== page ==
Implantation of Patient’s Own Islet Cells at Dresden University Hospital

The Center for Islet Cell Transplantation at Dresden University Hospital has saved a 43-year-old work accident victim from developing diabetes: A team of doctors was able to salvage insulin-producing islet cells from the injured pancreas of the patient, process them and implant them in the patient’s liver. The medical team consisted of visceral surgeons and diabetologists, some of whom are members in the DZD.


The multidisciplinary team, utilizing expertise only available at Dresden University Hospital, was thus the first to transplant own islet cells from a patient’s injured pancreas. Usually only seriously ill diabetic patients are transplanted a donor pancreas or isolated pancreatic islet cells from a deceased person. Transplantation in diabetic patients is only considered if they suffer from extremely fluctuating blood glucose levels.
After an initial emergency operation in a hospital in the Dresden region on February 7, 2013, the patient was transferred the same evening to Dresden University Hospital for surgical treatment of the pancreas, which had been torn in a blunt impact injury, and the injured abdominal vessels. But the abdominal surgeon Professor Robert Grützmann could not save the organ completely: The rupture was so close to the opening to the small intestine that it could not be pieced together again. The posterior section of the pancreas was still intact, however, so that there was a good chance that the Langerhans’ islets – the islet cells that produce insulin – could be removed.

Preparation overnight
Already during the operation Professor Grützmann called on Dr. Barbara Ludwig of the Department of Internal Medicine III, a member of the DZD, to process the islet cells for the transplantation. The internist and diabetologist is specialized in the preparation of islet cells and in recent years has performed this task for around 20 transplant patients. Dr. Ludwig took over the intact section of the pancreas that had been removed. The same night, in a complex process, the islet cells were extracted from the pancreas and prepared for transplantation. Dr. Ludwig was able to isolate about 200,000 living insulin-producing cells from the intact section of the pancreas – a normal pancreas contains about one million of these pancreatic islets.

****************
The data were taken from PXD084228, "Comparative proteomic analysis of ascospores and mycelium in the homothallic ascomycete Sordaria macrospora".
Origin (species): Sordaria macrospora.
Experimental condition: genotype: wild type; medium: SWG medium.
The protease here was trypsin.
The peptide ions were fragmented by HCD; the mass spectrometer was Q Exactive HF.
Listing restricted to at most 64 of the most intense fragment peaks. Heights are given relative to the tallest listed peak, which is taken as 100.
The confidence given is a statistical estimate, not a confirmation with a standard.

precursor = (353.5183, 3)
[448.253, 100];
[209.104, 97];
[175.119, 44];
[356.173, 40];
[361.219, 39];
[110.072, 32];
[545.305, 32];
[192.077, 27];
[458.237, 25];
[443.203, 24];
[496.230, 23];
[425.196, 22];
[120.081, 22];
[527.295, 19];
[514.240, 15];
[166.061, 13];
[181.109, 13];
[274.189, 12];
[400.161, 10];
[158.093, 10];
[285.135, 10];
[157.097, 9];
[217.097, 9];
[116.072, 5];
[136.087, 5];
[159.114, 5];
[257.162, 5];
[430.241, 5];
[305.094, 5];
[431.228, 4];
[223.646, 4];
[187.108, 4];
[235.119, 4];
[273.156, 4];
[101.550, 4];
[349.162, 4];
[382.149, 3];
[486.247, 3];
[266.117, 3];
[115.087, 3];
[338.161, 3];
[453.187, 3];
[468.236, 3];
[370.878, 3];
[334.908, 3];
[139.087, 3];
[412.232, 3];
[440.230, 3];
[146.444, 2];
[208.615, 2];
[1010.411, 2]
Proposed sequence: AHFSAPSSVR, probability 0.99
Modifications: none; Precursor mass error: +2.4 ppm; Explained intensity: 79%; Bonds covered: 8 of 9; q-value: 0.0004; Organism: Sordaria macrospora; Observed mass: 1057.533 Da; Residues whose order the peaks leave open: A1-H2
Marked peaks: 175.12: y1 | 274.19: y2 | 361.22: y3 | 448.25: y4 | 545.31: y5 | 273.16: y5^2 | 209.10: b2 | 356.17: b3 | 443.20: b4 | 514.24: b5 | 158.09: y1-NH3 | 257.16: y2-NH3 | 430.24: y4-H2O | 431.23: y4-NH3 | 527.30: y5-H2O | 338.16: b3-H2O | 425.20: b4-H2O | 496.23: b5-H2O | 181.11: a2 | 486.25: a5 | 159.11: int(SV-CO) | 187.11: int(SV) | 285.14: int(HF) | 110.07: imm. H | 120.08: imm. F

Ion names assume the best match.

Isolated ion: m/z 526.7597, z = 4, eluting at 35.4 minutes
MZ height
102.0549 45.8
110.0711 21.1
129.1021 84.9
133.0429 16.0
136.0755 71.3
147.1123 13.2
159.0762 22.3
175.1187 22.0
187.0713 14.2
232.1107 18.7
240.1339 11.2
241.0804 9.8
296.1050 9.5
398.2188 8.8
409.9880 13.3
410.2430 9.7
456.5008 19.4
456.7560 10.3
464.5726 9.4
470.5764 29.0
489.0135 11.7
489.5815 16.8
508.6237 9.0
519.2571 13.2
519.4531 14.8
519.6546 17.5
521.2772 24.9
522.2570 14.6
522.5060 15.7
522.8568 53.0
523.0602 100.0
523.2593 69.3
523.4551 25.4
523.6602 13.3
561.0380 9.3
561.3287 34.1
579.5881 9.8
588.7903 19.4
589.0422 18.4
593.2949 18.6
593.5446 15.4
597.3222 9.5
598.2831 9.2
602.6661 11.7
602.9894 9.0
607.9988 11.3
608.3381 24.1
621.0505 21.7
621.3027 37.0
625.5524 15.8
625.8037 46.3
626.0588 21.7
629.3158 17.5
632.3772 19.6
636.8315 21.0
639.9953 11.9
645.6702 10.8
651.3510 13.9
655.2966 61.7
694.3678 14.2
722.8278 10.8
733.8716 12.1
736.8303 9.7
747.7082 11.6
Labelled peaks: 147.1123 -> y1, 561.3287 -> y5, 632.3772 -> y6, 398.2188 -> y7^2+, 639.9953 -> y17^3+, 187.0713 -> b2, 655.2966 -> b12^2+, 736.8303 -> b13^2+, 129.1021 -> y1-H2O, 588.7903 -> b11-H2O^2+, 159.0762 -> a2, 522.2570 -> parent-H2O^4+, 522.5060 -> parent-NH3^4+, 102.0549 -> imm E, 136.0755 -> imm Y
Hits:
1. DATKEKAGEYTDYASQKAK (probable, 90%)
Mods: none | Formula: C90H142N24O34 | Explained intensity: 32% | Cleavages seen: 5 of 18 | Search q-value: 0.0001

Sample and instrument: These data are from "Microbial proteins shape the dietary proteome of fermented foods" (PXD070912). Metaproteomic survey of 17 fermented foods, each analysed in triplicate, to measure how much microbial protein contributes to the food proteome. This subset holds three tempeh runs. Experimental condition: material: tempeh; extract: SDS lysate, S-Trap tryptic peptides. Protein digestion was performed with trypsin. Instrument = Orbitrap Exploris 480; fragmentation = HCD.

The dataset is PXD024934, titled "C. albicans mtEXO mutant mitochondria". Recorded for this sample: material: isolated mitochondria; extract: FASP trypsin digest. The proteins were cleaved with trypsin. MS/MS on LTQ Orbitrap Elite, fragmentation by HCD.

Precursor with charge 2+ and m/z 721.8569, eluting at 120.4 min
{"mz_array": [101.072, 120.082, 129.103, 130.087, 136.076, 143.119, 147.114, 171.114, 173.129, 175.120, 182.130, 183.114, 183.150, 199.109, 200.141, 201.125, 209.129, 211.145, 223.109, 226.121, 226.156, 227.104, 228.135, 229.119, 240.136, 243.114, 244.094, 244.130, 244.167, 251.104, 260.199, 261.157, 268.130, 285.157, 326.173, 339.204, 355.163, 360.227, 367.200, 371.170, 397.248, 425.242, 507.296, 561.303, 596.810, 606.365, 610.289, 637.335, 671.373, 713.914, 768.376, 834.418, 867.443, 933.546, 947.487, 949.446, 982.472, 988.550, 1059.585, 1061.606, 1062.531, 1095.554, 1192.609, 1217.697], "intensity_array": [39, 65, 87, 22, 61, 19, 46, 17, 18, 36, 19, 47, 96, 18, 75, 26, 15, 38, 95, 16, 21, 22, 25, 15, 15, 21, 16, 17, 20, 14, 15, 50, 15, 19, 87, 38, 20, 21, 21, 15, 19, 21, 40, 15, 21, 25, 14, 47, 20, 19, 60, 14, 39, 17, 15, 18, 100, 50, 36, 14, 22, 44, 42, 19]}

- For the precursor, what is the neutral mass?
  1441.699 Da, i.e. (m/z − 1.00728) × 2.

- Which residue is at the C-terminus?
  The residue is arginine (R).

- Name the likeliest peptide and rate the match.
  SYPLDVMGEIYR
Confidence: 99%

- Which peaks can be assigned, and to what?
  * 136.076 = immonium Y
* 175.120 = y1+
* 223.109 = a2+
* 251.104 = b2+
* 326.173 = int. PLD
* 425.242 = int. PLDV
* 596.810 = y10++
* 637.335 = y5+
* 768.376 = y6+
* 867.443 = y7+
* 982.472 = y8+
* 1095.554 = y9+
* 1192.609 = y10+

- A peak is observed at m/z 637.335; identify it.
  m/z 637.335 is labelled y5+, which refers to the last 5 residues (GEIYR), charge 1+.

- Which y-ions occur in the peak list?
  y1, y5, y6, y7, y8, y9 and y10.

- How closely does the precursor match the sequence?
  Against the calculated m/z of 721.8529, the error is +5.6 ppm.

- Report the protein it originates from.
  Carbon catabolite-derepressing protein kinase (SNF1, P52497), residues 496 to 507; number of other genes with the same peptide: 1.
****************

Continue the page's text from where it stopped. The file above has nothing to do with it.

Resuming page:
The next morning, the isolated cells had aggregated to become islets – in this form they are up to half a millimeter in diameter and are visible to the naked eye – and were transferred to the liver of the patient: Professor Grützmann and Dr. Ludwig injected the cells into the central portal vein, which supplies the liver with blood. In a procedure similar to other kinds of infusions, the surgical team infused the cells into the organ within a half hour. In the meantime the hospital doctors have been able to confirm that the patient is again producing his own insulin – the islet cells appear to have colonized in the organ.

Diabetology in Dresden in Focus
Recent years have seen great advancements in basic research and patient care in the field of diabetology in Dresden. The beginning was made by Professor Michele Solimena, who came from Yale University, New Haven, CT, USA and established the research area Experimental Diabetology. He built up and heads the Paul Langerhans Institute Dresden, which is part of the German Center for Diabetes Research. In addition, since 2004 Professor Stefan Bornstein, an internationally renowned diabetologist, has headed Dresden University Hospital’s Department of Internal Medicine III. The hospital offers individual treatment strategies and is one of the leading centers in Europe for the treatment of type 1 and type 2 diabetes and its complications – such as diabetic foot syndrome, vascular disease and renal failure. The University Hospital is also a pioneer in diabetes prevention. The Department of Internal Medicine III with its polyclinic was the first to have a professorship for the prevention and care of diabetes. For people with elevated diabetes risk the department offers special programs and treatments that aim to promote early detection or possible prevention of the disease.